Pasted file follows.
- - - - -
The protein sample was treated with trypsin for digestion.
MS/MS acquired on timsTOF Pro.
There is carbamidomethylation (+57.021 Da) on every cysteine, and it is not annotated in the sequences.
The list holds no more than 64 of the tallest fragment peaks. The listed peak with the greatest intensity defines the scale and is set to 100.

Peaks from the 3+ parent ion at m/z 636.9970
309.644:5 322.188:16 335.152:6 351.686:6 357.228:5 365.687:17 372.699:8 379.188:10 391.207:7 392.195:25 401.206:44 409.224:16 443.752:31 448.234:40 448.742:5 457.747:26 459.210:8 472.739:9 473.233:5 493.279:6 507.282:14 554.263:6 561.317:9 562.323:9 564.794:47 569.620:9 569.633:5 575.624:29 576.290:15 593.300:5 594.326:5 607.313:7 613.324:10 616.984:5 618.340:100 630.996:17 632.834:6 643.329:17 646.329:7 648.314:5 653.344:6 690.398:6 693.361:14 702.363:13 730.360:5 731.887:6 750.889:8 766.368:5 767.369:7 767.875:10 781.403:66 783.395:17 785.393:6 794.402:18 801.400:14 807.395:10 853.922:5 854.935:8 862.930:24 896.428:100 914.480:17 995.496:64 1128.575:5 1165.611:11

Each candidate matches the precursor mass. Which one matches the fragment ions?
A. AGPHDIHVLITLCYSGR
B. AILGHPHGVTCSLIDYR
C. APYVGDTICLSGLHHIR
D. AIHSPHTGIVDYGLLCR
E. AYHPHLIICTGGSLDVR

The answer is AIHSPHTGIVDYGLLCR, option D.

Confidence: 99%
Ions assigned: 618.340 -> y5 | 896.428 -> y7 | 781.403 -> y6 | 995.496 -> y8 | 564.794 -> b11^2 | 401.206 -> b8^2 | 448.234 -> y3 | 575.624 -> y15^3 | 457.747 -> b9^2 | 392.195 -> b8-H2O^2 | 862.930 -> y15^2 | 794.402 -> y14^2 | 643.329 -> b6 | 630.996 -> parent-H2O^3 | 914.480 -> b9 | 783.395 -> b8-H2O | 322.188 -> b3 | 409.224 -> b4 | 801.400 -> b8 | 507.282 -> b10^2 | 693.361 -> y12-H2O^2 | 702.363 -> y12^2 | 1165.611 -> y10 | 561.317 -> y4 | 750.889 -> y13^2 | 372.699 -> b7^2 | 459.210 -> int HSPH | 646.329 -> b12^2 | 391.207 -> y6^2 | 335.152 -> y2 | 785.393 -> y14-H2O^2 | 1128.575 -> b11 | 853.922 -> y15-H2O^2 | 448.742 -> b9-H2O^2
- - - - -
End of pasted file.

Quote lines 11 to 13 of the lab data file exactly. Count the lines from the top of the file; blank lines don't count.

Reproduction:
D. AIHSPHTGIVDYGLLCR
E. AYHPHLIICTGGSLDVR

The answer is AIHSPHTGIVDYGLLCR, option D.